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.380 ACP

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.380 ACP
A .380 ACP pistol cartridge by Sellier & Bellot
Place of originUnited States
Production history
DesignerJohn Browning
ManufacturerColt's Manufacturing Company
Case typeRimless, straight
Bullet diameter.355 in (9.0 mm)
Land diameter.348 in (8.8 mm)
Neck diameter.373 in (9.5 mm)
Base diameter.374 in (9.5 mm)
Rim diameter.374 in (9.5 mm)
Rim thickness.045 in (1.1 mm)
Case length.680 in (17.3 mm)
Overall length.984 in (25.0 mm)
Case capacity11.8 grains h20
Primer typeSmall pistol
Maximum pressure21,500 psi (148 MPa)
Ballistic performance
Bullet mass/type Velocity Energy
90 gr (6 g) Buffalo JHP 1,025 ft/s (312 m/s) 210 ft⋅lbf (280 J)
95 gr (6 g) Federal FMJ 980 ft/s (300 m/s) 203 ft⋅lbf (275 J)
45 gr (3 g) RBCD TFSP 1,835 ft/s (559 m/s) 337 ft⋅lbf (457 J)
100 gr (6 g) Buffalo +P HC-FN 1,160 ft/s (350 m/s) 299 ft⋅lbf (405 J)
85 gr (6 g) Norma MHP 1,280 ft/s (390 m/s) 309 ft⋅lbf (419 J)
Test barrel length: 3.75 inches (95.3 mm)
Source(s): Federal Cartridge[1]

Buffalo Bore Ammunition[2] RBCD Performance Plus Ammunition[3]

Norma Ammunition[4]

The .380 ACP (Automatic Colt Pistol, also known as .380 Auto, .380 Automatic, or 9×17mm), is a rimless, straight-walled pistol cartridge developed by firearms designer John Moses Browning. The cartridge headspaces on the mouth of the case.[5] It was introduced in 1908 by Colt, for use in its new Colt Model 1903 Pocket Hammerless semi-automatic, and has been a popular self-defense cartridge ever since, seeing wide use in numerous handguns (typically smaller weapons). Other names for .380 ACP include .380 Auto, 9×17mm, 9mm Browning, 9mm Corto, 9mm Kurz, 9mm Short, and 9mm Browning Court (which is the C.I.P. designation). It should not be confused with .38 ACP. The .380 ACP does not strictly conform to cartridge naming conventions, named after the diameter of the bullet, as the actual bullet diameter of the .380 ACP is .355 inches.


The .380 ACP cartridge was derived from Browning's earlier .38 ACP design, which was only marginally more powerful. The .380 ACP was designed to be truly rimless, and headspaces on the case mouth instead of the rim for better accuracy. These relatively low-powered designs were intended for blowback pistols which lacked a barrel locking mechanism, which is often required for any handgun firing a round more powerful than a .380 ACP. Using blowback operation, the design can be simplified, and lowered in cost; a locking mechanism is unnecessary, since the mass of the slide and strength of the recoil spring are enough to absorb the recoil energy of the round, due to the round's relatively low bolt thrust. Blowback operation also permits the barrel to be permanently fixed to the frame, which promotes accuracy, unlike a traditional short recoil-operation pistol, which requires a tilting barrel to unlock the slide and barrel assembly when cycling. A drawback of the blowback system is that it requires a certain amount of slide mass to counter the recoil of the round used. The higher the power of the round, the heavier the slide assembly has to be in order for its inertia to safely absorb the recoil, meaning that a typical blowback pistol in a given caliber will be heavier than an equivalent recoil-operated weapon. Blowback weapons can be made in calibers larger than .380 ACP, but the required weight of the slide and strength of the spring makes this an unpopular option.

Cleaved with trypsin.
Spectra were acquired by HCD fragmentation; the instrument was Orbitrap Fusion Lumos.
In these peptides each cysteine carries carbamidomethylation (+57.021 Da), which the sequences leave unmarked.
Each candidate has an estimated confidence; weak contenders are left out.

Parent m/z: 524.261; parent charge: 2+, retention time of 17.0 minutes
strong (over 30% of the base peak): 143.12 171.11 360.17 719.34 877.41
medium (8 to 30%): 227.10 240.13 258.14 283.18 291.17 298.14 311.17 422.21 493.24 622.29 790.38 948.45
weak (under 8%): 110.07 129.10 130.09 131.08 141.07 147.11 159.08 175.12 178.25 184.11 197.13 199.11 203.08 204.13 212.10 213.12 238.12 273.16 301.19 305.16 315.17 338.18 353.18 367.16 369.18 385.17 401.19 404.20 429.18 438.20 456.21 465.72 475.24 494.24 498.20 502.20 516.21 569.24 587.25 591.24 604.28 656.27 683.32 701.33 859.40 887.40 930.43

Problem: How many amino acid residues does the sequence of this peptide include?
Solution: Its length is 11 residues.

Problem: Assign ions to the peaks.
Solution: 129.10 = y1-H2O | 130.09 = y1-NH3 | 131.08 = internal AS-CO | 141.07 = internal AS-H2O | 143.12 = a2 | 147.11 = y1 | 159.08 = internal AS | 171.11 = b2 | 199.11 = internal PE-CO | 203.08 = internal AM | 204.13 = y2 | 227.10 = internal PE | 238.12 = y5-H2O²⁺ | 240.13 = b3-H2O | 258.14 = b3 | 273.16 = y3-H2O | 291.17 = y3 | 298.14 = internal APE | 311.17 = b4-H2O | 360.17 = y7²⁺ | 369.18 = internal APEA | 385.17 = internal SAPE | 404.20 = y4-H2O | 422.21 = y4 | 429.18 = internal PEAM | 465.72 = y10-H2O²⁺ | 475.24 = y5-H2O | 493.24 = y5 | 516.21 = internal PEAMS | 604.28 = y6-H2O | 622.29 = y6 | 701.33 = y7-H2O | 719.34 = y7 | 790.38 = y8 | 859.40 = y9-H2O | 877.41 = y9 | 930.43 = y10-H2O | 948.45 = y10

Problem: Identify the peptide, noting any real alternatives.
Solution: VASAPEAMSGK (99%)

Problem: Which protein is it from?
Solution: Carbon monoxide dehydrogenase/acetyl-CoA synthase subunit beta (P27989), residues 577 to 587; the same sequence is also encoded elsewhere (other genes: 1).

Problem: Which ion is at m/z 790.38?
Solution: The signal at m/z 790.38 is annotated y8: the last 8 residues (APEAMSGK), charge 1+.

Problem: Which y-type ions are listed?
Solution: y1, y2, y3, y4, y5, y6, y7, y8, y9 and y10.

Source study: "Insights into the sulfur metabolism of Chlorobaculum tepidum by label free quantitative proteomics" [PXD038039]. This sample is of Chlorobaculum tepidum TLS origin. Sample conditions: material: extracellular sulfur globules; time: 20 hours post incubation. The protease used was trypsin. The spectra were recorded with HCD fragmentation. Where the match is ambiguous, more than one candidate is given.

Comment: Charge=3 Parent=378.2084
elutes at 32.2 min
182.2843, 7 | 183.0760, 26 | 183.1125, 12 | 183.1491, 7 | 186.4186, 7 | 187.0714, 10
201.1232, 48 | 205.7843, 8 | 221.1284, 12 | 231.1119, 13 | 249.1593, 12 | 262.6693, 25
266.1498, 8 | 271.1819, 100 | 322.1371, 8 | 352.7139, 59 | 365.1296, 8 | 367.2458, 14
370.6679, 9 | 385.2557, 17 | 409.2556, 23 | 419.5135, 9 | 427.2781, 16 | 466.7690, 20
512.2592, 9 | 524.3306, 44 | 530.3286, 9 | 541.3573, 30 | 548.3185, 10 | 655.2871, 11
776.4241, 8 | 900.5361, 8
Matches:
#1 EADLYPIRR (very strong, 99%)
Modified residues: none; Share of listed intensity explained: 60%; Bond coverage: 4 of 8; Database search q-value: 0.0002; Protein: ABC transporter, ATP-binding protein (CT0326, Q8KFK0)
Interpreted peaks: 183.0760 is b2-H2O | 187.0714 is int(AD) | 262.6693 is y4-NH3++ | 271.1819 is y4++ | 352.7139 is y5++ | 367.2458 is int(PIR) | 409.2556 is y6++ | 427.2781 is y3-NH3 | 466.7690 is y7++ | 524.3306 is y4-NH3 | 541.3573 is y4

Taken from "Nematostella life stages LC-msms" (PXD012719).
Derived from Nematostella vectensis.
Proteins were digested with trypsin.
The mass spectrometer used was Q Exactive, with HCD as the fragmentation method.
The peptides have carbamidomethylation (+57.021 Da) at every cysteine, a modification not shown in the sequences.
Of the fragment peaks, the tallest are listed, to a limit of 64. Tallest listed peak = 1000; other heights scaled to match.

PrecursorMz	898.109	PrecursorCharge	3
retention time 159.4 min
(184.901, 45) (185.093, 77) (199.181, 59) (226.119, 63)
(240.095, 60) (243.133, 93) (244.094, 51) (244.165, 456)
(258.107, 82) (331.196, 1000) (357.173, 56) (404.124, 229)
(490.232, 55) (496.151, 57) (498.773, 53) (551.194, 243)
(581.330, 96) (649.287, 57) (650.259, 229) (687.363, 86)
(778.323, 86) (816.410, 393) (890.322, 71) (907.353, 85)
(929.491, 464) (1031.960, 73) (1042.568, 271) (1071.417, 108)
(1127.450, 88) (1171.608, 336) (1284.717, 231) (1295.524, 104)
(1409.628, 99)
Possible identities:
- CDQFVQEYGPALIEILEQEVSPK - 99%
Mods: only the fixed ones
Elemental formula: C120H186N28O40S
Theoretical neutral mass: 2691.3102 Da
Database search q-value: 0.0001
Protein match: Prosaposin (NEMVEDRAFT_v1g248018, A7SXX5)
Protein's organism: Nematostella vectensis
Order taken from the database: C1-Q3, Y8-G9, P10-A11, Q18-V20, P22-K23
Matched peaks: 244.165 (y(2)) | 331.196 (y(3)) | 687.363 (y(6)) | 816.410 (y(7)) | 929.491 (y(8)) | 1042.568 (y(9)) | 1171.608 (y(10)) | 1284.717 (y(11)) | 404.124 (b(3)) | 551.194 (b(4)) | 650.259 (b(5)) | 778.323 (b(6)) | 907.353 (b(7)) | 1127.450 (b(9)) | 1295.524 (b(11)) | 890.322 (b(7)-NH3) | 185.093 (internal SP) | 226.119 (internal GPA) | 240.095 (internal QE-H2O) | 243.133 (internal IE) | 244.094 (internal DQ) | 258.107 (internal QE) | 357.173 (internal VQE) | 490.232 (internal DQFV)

Although the low power of the .380 ACP does not require a locking mechanism, there have been a number of locked-breech pistols chambered in .380 ACP, such as the Remington Model 51, Kel-Tec P3AT and Glock 42; all three being designed to be lighter than blowback-operated .380 ACP weapons. There have also been some relatively diminutive (blowback-operated) submachine guns, such as the Ingram MAC-11[6][7] and the Czech vz. 83.[8]


The .380 ACP has experienced widespread usage since its introduction in the United States (1908) and in Europe (1912). It was later adopted by the armies of at least five European nations as their standard pistol cartridge before World War II; Czechoslovakia (Vz.38), Hungary (FEMARU 37M), and Italy, all of whom used domestic designs, as well as The Netherlands and Yugoslavia, both of whom adopted the FN Model 1922. It was also used extensively by Germany, who captured or purchased hundreds of thousands of pistols in this caliber during World War II. Popular German built commercial models, such as the Walther PPK were very popular with German officers. The Italian Army used the Beretta M1934, but the Italian Air Force and Navy stuck with the 7.65mm/.32 ACP when they adopted the Beretta M1935.

While the .380 ACP was considered to be a moderately powerful service pistol round before World War II when compared to the .32 ACP pistols it replaced, few nations retained it as a military service cartridge for very long after the war (it was eventually replaced by the more powerful 9×19mm Parabellum after NATO standardization in the 1960s). It was widely used by police forces in Europe until the 1970s, when more powerful 9×19mm handguns began to replace it in this market. It does find some use as a backup gun due to the generally small and easily concealable size of the weapons that chambered it (very few "mini pistols" are made in calibers larger than .380 ACP, and those few that are, are recent developments), and is popular on the civilian market as a personal defense round. The .380 ACP round is suitable for self-defense situations as a choice for concealed carry pistols. It was the round used in Defense Distributed's "Wiki Weapon" project to successfully 3D print a firearm.